How to Really Help Someone Who Is Going Through a Hard Time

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How to Really Help Someone Who Is Going Through a Hard Time

Wednesday, February 7, 2018

When someone is in pain – whether it is caused by sickness, heartbreak, or failure – you cannot magically make it disappear, no matter how much you might want to. This can leave you feeling helpless – but you have more power than you realize.

You do not need to rescue someone from their situation in order to help – instead, you can offer to share their emotional burden. And you can do this by fully listening to them express their pain. When you truly listen and imagine what it must be like to be in their shoes – and when you make your empathy evident to them, you change their experience. They are no longer sitting alone. Instead, you are emotionally sitting beside them. Of course, no one can know exactly what it’s like for them, but you can still share their experience. And it’s in sensing that you are “with” them that they are helped.

There are two elements of good listening that are particularly important:

Validation and acceptance: Good listening involves more than just hearing someone’s words (or seeing their actions). You must also let them know that their pain makes sense and is “valid” – meaning that they have every right to feel as they do and that many, if not most, people in their circumstance would feel similarly. In validating their experience, you are also accepting them as they are – pain and all. This can help them accept themselves and their experiences, which is usually soothing. For those who tend to be highly self-critical, such validation can help them to stop aggravating their pain by beating themselves up.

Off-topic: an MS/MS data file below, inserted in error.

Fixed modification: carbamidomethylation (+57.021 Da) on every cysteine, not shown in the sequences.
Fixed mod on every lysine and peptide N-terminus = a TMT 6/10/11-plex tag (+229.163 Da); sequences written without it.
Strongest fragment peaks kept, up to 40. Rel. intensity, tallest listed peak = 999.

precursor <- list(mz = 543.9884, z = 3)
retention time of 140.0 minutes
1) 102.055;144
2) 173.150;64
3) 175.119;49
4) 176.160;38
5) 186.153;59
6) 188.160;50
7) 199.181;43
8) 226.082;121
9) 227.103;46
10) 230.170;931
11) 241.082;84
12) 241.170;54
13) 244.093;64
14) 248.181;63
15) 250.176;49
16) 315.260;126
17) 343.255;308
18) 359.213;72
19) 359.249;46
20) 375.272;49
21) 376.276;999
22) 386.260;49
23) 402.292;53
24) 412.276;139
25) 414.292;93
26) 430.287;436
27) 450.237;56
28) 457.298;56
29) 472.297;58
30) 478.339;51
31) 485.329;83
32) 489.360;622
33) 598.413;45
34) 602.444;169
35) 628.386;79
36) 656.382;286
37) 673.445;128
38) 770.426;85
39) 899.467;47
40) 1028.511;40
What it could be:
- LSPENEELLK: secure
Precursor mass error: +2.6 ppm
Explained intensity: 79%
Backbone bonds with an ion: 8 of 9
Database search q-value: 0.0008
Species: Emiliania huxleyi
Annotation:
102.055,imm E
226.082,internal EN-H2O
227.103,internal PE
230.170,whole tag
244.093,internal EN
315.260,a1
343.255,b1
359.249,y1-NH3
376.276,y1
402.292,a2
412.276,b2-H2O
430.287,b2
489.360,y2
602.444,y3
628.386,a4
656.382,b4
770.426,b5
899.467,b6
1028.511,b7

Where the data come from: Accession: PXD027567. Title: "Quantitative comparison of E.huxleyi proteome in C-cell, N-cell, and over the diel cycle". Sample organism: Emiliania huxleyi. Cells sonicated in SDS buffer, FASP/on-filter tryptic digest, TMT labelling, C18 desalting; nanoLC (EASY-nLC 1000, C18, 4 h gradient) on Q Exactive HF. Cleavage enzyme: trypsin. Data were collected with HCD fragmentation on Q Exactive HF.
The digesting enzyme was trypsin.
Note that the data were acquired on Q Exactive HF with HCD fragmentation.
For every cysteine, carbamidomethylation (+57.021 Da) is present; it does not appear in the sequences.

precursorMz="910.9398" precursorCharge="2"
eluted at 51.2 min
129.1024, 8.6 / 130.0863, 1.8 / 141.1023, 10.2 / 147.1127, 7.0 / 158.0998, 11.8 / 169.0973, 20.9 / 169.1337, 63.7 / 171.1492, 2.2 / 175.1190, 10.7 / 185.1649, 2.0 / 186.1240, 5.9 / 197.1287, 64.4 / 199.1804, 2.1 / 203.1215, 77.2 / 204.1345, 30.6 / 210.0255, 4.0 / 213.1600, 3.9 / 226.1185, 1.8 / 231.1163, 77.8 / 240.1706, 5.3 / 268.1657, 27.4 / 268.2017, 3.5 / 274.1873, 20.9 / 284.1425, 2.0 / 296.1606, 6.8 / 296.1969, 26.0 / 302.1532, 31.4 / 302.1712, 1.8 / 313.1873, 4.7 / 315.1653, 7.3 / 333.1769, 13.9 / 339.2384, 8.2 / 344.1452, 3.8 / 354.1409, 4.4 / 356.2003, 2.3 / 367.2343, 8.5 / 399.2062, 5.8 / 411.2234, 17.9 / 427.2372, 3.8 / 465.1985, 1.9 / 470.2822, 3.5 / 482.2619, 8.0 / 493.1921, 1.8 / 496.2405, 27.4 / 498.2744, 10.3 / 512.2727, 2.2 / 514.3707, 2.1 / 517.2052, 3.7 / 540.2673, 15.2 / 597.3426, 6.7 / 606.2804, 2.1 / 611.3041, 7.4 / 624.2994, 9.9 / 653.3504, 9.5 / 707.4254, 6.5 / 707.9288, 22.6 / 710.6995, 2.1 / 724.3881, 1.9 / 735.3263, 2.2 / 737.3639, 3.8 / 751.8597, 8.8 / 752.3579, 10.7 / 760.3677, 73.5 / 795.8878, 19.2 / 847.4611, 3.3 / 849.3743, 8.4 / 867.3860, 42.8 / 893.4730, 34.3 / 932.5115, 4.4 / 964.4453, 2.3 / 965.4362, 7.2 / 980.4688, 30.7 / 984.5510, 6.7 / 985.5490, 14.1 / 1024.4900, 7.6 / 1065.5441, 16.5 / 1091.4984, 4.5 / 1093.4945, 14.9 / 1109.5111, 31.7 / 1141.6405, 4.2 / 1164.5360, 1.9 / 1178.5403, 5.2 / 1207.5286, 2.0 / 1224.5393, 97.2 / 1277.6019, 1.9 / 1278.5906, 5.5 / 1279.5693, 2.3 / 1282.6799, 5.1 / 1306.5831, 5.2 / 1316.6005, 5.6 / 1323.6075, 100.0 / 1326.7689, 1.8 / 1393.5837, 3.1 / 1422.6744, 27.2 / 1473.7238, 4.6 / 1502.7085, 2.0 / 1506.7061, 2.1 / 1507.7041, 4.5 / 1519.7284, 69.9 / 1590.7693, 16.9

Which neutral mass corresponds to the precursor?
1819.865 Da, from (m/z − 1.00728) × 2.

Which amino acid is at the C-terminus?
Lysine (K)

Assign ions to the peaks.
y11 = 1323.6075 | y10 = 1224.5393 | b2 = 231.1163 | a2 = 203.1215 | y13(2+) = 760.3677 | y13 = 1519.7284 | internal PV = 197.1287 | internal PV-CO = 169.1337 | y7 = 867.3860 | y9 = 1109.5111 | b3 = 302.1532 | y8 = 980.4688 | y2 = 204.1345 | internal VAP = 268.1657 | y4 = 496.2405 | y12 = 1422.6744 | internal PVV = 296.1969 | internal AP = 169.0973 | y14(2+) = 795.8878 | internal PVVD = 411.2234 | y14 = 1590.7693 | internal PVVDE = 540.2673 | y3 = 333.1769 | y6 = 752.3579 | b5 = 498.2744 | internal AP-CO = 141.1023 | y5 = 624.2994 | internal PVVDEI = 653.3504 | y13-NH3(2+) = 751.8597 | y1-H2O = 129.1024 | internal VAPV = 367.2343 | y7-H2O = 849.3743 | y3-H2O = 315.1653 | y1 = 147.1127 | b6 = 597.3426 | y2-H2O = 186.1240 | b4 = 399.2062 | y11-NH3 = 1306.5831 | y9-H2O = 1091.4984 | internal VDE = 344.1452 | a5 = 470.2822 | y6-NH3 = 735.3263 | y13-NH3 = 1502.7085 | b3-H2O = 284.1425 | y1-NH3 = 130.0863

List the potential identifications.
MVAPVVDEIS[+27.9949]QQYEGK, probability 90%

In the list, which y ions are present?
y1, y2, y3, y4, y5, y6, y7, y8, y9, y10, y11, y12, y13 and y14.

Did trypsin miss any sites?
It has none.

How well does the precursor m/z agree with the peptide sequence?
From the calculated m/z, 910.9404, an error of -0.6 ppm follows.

New perspective: Because you can never fully relate to someone else’s experiences, you will always be seeing their situation at least somewhat from an outside perspective. As long as they sense that you basically “get” what they feel, this is a good thing. It enables you to offer a different perspective, new ideas, and possibly suggest some good that they cannot see. If they feel you understand and care, they might be more open to these new perspectives. For example, as a friend struggles with feeling like a reject after being dumped, they might be able to hear that you and others value them. Or, while a family member feels helpless as they battle a debilitating disease or injury, your willingness to sit with their pain and still love them can lighten their emotional burden.

Good and healing listening is a loving act that offers connection with the person’s deeply felt experience – and that is the most healing force in the world.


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